Simms Freestone StreamTread Wading Boots review

Simms Freestone StreamTread Wading Boots have a Vibram sole, look good, are comfy to wear and feel built to last.

Simms Freestone StreamTread Wading Boots review
© Fly and Lure
Simms Freestone StreamTread Wading Boots review
Picture copyright © Fly and Lure
Simms Freestone StreamTread Wading Boots review
Simms Wading Estimated reading time 5 - 8 minutes

What are Simms Freestone StreamTread boots?

Simms Freestone StreamTread wading boots are designed to be worn with stocking foot waders and are supposed to be resilient enough to handle a bit of a hike, rather than purely being designed for trudging about in the river. Indeed, they look and feel like good quality walking boots rather than being the often lightweight wading boot style with which you might be familiar. They feel well made and built to last.

These boots have a very robust feel.

What are the soles like?

Simms' Freestone wading boots come in two styles - one with a felt sole and one with a rubber sole. Felt soles tend to be quite grippy when wading in the river, especially on surfaces that are often a bit slippery in normal boots, but they're rubbish to the point of being dangerous on grass. It's seriously easy to slip over when wearing them, so I personally prefer the rubber soled ones now.

These ones feature Simms' StreamTread Vibram sole which is moderately grippy. To get the best from these boots though, I think you really need to attach wading boot studs. The tread isn't particularly deep and you'll still slide around a bit in mud, but the addition of decent studs will give you much more confidence, whether you're on the bank or in the water.

The soles seem to be very well attached.

How well made do they feel?

The Simms Freestone wading boots definitely feel built to stand up to regular abuse. They're chunky, reassuringly heavy and everything feels tight and well put together. The sole isn't simply glued on as you often find with cheaper felt-soled boots and the toes are robustly encapsulated in hardwearing rubber to protect them from stones. Quite impressive.

Simms says the top part is made from synthetic full-grain leather and a "scratch rubber upper", while the ankle has a neoprene-lined collar. 

The toes are very robust and coated in thick rubber.

Are they comfortable?

Yes, these are as comfy as my favourite walking boots. There's tons of padding on the tongue and ankle and they're comfortable to wear in the river and on long walks. Unlike the softer, lighter wading boots these have quite a bit of extra support, so are a good choice if you hike over rough terrain. I'm a UK size 11 and bought boots of the same size and they fit fine (it's a shame the stocking feet on my Simms waders weren't a tad larger though - obviously Americans have smaller feet than us lanky brits).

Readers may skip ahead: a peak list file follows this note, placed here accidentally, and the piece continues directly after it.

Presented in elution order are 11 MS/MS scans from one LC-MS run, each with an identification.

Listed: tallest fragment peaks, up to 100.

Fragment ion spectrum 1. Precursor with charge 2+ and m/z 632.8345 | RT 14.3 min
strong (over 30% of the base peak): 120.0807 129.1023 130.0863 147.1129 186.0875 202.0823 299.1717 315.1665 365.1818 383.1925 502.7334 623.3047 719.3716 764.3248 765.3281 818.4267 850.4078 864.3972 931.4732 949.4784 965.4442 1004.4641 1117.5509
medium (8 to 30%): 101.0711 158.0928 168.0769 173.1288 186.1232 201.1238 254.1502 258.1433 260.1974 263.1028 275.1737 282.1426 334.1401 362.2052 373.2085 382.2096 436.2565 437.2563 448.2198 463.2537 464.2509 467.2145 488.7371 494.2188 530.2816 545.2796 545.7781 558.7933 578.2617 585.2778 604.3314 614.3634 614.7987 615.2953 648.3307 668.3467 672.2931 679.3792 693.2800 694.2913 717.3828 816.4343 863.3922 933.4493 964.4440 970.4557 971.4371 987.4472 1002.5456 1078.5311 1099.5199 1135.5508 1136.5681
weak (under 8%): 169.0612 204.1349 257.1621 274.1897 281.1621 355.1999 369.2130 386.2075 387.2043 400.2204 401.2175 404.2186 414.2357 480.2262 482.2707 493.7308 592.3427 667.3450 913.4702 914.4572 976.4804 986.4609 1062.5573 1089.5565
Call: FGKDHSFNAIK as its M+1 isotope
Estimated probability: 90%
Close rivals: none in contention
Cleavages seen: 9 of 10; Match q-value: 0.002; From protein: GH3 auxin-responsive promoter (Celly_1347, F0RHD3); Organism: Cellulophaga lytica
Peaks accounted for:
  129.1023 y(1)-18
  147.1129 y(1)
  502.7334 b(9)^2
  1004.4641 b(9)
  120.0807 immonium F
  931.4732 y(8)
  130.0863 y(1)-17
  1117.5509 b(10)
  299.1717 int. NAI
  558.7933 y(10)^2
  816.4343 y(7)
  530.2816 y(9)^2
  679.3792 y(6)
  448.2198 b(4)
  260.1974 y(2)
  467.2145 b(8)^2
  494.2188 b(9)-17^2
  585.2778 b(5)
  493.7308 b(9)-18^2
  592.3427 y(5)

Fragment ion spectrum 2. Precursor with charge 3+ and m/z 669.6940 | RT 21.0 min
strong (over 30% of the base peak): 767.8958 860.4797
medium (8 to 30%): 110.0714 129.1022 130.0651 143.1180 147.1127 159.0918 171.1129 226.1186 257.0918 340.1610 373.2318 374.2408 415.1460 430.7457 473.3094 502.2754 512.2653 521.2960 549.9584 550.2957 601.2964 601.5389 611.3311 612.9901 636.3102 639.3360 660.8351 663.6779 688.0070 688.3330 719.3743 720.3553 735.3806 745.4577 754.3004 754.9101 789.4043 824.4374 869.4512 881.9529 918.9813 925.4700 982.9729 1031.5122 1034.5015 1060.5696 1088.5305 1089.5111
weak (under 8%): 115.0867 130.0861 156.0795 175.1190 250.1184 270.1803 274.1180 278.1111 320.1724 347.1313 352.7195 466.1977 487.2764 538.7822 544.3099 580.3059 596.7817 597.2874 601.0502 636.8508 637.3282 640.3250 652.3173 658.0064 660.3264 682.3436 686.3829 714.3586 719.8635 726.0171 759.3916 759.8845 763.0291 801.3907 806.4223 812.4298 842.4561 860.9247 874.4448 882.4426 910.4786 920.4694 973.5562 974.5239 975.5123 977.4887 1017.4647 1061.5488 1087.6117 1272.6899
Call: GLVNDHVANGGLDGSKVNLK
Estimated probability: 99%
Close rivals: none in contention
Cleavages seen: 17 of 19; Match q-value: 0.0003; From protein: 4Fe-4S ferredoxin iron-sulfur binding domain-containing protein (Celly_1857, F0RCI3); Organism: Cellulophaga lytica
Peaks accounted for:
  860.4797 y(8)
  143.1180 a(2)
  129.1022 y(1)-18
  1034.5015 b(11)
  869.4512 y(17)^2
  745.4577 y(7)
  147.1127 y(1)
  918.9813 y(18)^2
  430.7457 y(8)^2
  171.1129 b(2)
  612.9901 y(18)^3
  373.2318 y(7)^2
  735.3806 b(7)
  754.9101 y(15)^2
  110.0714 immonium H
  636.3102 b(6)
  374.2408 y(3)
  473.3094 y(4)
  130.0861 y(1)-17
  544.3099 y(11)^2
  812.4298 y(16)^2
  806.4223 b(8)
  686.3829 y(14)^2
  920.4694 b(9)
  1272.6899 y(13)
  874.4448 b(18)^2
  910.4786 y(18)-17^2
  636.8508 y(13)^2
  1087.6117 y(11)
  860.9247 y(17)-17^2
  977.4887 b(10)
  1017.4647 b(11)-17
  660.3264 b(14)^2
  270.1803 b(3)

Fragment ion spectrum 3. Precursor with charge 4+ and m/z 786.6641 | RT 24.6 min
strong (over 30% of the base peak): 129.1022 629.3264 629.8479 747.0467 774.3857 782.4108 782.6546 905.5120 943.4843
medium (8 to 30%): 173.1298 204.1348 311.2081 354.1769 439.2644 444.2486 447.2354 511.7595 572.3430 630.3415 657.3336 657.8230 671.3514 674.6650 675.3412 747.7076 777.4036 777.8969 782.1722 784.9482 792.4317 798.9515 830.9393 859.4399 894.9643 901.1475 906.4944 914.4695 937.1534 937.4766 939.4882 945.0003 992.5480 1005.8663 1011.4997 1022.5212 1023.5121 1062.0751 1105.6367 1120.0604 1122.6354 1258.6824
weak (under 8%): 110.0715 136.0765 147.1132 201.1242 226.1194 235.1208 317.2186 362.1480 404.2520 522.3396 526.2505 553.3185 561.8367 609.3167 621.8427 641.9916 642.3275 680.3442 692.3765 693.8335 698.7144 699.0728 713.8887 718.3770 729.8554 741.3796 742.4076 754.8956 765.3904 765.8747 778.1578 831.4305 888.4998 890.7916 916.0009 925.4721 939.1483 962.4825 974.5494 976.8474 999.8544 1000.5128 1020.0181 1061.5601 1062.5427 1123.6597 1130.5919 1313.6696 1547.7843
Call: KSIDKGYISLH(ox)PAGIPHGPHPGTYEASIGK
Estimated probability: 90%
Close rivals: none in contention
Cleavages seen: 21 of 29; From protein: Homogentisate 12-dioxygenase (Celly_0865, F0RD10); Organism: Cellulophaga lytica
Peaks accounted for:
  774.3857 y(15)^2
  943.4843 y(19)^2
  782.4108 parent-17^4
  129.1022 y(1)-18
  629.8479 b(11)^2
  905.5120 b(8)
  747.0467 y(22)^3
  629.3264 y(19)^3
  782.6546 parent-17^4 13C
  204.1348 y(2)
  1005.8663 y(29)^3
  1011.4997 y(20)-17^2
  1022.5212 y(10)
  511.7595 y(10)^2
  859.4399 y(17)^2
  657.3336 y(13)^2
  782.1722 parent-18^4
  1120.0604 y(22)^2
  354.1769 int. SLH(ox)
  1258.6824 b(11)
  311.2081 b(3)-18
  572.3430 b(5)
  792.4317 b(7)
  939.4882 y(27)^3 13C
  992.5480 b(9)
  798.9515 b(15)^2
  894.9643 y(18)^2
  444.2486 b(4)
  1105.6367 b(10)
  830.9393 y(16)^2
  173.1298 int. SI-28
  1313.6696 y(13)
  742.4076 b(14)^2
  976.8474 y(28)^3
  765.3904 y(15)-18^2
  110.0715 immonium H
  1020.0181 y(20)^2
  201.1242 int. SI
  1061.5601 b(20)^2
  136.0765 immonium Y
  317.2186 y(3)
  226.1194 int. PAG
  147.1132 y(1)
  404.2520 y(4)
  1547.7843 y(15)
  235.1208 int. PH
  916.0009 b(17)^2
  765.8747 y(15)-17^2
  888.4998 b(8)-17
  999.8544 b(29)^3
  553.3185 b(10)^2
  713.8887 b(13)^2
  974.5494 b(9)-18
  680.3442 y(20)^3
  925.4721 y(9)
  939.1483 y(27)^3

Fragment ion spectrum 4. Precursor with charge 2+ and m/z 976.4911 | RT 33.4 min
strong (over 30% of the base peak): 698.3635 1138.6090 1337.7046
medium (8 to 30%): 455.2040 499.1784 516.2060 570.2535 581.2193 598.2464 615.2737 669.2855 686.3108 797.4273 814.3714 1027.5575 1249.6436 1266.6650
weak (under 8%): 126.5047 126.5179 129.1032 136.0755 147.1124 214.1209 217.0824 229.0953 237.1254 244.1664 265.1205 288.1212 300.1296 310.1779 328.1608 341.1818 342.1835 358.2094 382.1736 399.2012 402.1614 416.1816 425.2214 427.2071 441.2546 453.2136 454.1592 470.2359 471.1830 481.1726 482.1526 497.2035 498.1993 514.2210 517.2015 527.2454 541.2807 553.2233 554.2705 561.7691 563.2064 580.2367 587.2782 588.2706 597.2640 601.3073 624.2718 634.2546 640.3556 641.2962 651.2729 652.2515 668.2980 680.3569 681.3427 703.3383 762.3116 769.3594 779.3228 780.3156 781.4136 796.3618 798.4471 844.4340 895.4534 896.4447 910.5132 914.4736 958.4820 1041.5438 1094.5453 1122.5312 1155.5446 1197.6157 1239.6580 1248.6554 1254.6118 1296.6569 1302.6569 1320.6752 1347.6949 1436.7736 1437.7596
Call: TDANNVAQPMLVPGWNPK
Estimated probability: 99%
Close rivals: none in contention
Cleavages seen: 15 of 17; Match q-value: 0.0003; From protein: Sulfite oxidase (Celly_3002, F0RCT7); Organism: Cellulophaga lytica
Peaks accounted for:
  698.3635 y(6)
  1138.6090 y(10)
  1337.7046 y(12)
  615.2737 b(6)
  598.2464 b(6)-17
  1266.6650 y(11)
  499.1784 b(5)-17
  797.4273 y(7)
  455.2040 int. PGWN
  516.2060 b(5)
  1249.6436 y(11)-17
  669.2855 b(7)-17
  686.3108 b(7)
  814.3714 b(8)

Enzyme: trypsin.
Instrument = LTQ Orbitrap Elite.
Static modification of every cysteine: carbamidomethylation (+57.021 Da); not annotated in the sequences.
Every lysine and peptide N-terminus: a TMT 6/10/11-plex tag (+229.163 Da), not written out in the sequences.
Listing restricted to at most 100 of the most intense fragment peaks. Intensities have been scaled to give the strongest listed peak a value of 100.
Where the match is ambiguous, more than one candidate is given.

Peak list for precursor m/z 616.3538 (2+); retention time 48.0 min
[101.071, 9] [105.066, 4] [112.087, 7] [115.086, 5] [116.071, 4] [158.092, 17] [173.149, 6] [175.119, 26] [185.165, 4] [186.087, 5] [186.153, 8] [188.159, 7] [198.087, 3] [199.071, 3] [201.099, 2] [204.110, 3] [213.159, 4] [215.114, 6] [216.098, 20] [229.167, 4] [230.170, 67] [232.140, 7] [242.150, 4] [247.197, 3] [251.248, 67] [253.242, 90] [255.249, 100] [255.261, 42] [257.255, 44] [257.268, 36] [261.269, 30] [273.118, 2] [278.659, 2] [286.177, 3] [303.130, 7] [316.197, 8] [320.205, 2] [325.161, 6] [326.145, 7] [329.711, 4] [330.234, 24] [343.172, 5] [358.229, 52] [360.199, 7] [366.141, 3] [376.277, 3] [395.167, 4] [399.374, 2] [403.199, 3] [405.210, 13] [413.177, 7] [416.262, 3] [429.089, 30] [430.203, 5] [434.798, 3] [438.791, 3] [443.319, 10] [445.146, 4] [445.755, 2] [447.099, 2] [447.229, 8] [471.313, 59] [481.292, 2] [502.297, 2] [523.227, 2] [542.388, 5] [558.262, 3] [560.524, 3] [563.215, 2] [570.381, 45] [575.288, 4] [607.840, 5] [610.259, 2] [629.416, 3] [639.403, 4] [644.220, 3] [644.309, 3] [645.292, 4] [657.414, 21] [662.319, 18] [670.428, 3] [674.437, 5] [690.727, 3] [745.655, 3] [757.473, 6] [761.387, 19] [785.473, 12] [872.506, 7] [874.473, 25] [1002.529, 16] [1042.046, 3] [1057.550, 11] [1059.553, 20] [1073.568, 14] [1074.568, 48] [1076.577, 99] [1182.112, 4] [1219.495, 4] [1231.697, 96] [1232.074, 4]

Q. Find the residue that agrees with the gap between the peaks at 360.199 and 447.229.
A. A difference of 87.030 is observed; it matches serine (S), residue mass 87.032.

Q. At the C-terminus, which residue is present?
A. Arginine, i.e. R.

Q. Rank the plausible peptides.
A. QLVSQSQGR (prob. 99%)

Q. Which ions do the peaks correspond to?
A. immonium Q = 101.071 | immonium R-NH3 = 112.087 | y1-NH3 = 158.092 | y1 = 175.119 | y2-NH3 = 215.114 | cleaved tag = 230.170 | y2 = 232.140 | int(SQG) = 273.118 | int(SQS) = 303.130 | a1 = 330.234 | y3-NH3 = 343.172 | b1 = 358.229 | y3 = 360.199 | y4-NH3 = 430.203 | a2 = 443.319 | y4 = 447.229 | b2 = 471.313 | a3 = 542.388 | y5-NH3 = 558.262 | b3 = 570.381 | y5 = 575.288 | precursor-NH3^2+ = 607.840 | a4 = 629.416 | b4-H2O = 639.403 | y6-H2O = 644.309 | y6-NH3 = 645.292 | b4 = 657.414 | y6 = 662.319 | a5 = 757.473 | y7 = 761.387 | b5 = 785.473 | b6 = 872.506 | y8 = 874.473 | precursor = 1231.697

There's loads of padding which makes these comfortable on long walks.

Is there much room for wading boot studs?

There are a massive number of ports to take studs, so all you need to do is screw them in. As with most wading boots, getting the screws in can be a bit of a challenge, but hopefully this means they'll be more likely to stay in place! On some soles, they can fall out within just a single trip, but they seem to hold very tightly in these.

Grippy Vibram soles with a multitude of mounts for wading boot studs.

What are the laces like?

The laces are nice and strong and plenty long enough to let you tie up with a double knot. As Simms sells replacement laces (£7.99 a pair), I am guessing they might fail before the boots do. Like most wading and walking boots they're also fitted with quick release clasps at the top so you can put them on and remove them without the need to untie the laces, which is great if you've got cold, wet hands.

Strong laces and quick release clips make it quick to get ready.

Are they easy to remove?

Yes, as well as the quick release claps at the front of the boot, there's also a handy strap at the rear to help pull off the boot. If you're wearing Simms waders, you'll find it hardest to remove the stretchy gravel guards from the front of the boots. This can take a bit of effort when your hands are frozen.

The strap at the rear makes removal easier.

What are they like to use?

Nearly every pair of wading boots I've purchased has rotted, torn or fallen to bits within a year or so, but these Simms Freestone boots look and feel far more robust. They're a bit heavier, but I can live with that if they last a couple of seasons. Only time will tell how they stack up to regular use, but first impressions seem really good. They're comfortable to wear, look good and feel like they're very well made.

Grip is good on muddy riverbanks.

How much do they cost?

Simms is one of the most trendy fly fishing brands and brings out new designs every year or so. These boots are last year's style, so you can pick them up at a great discount if you can track them down. The boots are usually £159.99, but can be picked up for £100 at some dealers. They're great value at that price and should hopefully last me a good few years.

About the author

matt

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